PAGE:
Chris: Thanks Russ, glad to be here.

Russ: You bet. Okay, so we’ve already talked about things that you need to do internally in your company to prepare for international expansion and then we talk about those things that you really need to be aware of in the destination country that you’re headed for. But are there aspects of going international that apply no matter where you’re moving too?

Chris: There certainly are. From a crisis management or planning perspective probably the best example that most everyone’s familiar with would be social media and the role it can play. Social media, as we know, it moves essentially at the speed of light; it can jump boundaries, it can cross time zones and it can really short circuit your crisis communications plans.

Russ: Okay, so what would one do to prepare for that?

Chris: What we like to do is begin monitoring before there’s ever a crisis. We like to have a background monitoring program in place so we understand the normal chatter and the normal sentiment. Then when and if a crisis incident comes along we’ve got a base of and we can see how severe is this incident, who are the influencers in the conversation that allows us to begin to address that.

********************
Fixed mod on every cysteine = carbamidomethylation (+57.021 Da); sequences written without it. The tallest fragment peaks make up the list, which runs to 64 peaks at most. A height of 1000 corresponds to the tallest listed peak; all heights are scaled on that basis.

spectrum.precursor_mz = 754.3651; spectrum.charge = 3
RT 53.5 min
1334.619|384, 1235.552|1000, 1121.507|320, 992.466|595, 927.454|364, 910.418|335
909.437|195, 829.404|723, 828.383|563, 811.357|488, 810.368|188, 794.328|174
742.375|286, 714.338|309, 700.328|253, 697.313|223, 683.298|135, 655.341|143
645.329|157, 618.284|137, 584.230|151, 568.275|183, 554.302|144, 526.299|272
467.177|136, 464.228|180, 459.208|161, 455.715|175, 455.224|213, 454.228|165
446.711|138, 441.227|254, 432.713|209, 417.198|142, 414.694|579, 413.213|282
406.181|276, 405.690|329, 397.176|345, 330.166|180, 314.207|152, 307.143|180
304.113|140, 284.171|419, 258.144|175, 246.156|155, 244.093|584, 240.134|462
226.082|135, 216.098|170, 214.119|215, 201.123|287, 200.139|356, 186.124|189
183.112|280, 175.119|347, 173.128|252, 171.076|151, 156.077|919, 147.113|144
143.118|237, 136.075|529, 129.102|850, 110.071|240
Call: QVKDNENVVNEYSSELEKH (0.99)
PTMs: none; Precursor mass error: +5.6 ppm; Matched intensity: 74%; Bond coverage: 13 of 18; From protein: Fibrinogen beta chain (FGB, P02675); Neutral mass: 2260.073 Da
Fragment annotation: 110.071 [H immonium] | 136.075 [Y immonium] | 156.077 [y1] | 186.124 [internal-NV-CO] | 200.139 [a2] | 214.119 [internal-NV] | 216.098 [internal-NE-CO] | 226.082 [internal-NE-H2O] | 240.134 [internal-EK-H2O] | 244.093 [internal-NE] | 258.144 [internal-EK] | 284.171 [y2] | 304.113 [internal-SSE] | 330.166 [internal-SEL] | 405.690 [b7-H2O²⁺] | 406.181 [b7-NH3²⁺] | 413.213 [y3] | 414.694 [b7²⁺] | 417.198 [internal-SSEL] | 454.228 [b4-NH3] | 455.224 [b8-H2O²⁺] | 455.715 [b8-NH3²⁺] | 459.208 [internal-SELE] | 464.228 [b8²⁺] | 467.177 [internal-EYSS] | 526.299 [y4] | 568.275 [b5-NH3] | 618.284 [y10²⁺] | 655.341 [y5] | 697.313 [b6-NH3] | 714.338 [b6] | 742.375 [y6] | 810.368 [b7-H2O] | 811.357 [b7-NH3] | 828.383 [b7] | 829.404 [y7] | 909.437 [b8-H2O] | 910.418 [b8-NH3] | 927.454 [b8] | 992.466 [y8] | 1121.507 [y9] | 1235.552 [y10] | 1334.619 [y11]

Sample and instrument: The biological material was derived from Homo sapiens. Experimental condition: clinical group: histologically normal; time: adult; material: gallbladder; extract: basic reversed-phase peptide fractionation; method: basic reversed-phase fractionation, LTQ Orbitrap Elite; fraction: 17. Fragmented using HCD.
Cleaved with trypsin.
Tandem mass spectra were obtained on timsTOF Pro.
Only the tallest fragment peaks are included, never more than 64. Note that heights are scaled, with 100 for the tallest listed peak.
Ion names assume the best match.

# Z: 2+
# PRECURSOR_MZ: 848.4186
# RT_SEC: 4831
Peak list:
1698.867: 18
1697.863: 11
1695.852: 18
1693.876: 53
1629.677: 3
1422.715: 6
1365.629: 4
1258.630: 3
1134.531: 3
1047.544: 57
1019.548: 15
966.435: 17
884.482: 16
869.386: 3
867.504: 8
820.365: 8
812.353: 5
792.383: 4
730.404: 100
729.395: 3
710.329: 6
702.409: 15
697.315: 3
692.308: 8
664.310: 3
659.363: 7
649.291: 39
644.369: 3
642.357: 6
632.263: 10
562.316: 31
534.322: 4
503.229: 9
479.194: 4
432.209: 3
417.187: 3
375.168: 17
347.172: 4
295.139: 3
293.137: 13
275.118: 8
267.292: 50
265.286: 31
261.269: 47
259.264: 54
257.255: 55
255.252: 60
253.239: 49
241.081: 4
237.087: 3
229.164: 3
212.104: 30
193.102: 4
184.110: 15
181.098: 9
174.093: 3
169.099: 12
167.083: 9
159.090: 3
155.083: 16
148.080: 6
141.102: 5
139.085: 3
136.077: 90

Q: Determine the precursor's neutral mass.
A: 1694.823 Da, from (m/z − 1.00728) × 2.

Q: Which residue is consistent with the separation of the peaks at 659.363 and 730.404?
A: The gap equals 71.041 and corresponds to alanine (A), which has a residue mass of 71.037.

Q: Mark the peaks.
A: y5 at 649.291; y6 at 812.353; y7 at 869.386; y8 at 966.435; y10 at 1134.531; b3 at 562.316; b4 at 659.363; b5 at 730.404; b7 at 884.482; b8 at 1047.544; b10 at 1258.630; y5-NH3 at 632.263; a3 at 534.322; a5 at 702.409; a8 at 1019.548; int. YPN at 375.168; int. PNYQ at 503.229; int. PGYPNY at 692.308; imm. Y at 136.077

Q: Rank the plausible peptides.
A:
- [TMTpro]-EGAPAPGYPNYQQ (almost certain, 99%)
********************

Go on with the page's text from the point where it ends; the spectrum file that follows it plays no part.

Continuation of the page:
Russ: Okay, sounds like an aspect of business these days that you have to pay attention to no matter what.

Chris: You cannot ignore that one.

Russ: All right Chris thanks so much.

Chris: Appreciate it.

Russ: You bet. For other international topics visit PKFTexas.com/internationaldesk. This has been another Thought Leader Production brought to you by PKF Texas Entrepreneur’s Playbook.